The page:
Topcoat in Donegal tweed in loch blue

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£530.00 — ex VAT

Tailored overcoat, made in London, with a merino lambswool tweed (23oz) from County Donegal — ostensibly a mix of dark navy and charcoal yarn, but with so much more besides — and horn buttons from the West Midlands.

Sizing

The topcoat fits true to size, and the woodsman here — so perfect a 40 it is branded on his chest — is wearing a size M. Please bear in mind the style and shape of the coat, however — especially the shape and suppression at the waist. It is not a fully fledged "over everything" overcoat, but is instead suited best to being worn over at most, say, a shirt and mid-thickness sweater, rather than an entirely other jacket. Go up a size if the latter is the ambition.

XS S M L XL
To fit chest 36 38 40 42 44
Pit-to-pit 19½ 20½ 21½ 22½ 23½
Waist 19 20 21 22 23
Sweep 21 22 23 24 25
Shoulder 16½ 17 17½ 18 18½
Back length 38½ 38¾ 39 39¼ 39½
Sleeve from centre-back 33 33½ 34 34½ 35
The topcoat is a smart, single-breasted overcoat, cut much in the manner of a tailored jacket but far, far longer. Notable is the position of its break — which is to say, the point to which it fastens — which is much lower, and thus simultaneously more relaxed and more elegant, than a typical tailored overcoat.
The topcoat has a lapel of moderate width, but which interestingly looks more narrow than it is on account of the aforementioned lowness of the fastening point. There is a barely-there peak on the lapel, and the gap between the lapel and the collar is drawn closed with fine hand-stitching.
The shoulders of the topcoat are very, very lightly padded, bringing shape and smartness to the silhouette of the body.
There are four pockets on the outside of the coat. Two of them are large and sit at the waist, and are covered by flaps. Then there's the smaller ticket pocket and even smaller chest pocket, both of which are covered by somewhat unorthodox upturned flaps — reflections or echoes, in a way, of the two larger pockets.
The buttons on the coat are horn, and are dark matte tortoiseshell in colour. Being as they are an entirely natural thing, each looks different to the next, varying in tone and hue and striatic markings.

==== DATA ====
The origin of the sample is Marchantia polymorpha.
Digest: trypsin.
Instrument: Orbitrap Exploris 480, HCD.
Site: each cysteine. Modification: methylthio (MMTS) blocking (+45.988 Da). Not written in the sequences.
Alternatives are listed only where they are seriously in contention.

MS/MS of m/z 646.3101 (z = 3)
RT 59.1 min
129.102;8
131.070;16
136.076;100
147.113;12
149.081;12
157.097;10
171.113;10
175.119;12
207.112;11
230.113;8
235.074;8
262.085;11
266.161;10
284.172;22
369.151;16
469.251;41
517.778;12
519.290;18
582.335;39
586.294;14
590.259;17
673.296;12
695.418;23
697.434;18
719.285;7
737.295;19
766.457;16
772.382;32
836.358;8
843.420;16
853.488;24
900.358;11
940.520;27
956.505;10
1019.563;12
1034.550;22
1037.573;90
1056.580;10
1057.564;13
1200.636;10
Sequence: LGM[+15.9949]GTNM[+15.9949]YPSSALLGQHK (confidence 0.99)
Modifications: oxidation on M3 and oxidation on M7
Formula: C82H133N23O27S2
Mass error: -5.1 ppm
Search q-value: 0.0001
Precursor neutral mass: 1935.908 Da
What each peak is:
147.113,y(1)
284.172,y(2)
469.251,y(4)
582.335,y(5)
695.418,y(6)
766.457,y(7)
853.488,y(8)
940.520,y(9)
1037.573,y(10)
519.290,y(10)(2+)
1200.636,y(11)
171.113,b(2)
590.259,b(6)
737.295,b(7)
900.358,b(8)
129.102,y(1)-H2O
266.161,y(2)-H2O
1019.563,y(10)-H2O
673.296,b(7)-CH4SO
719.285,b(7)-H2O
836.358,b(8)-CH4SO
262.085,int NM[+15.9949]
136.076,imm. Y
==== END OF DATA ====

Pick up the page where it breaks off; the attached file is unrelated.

There are three buttons at the cuff, with the buttonholes cut open. It is a working cuff, in other words, though has no quarrel whatsoever with cuffs that cannot work or do not work.
A deep vent runs up the back of the topcoat, helping it swing around nicely when worn; fanning out gracefully over, say, a chair, so as to never risk plonking your posterior down on the back of the coat; and easing times exponential the experience of wearing the coat when climbing into a car.
The topcoat has an in-breast pocket — an internal chest pocket, that is, of the jetted variety — on both the left and right sides. Meanwhile, the coat is fully lined with a slinky, lightweight satin, making donning and undonning it a breeze, and helping to reduce friction with whatever is worn underneath.
The cloth is chunky box tweed, Donegal writ through. The yarn — a warp of dark navy and a weft of charcoal — is alive with little flecks of unexpected shades, from amber to auburn to sky blue. It is merino lambswool, softer than one might assume, and fairs mightily well in the wet and the windy.

As worn

The gent here is a standard 38 in the chest, and is wearing the topcoat in size S.
Same coat, same man, same size — just a different colour is all.

Makers of

The coat is made in north-east London. It is a very specialised skill, assembling coats from heavy cloth, and every reasonable step — and the odd unreasonable step — is taken to ensure things are built to last, from the cutting of the pattern to the work on the machine, but without the results being stiff or bulky.
The cloth is woven by a sixth-generation mill in County Donegal in Ireland. Every inch of the cloth, every step of the way — from the designing to the warping to the weaving — is overseen by two people: a father and son, who continue the flecked tweed traditions of this part of Ireland.
The horn buttons were cut, shaped, and polished by the last such factory in Britain (now defunct). It was part of a tradition in the Midlands first linked to the meat industry of the 18th century. "It is no easy task," said William Hutton in 1780, "to enumerate the infinite diversity of buttons made in Birmingham."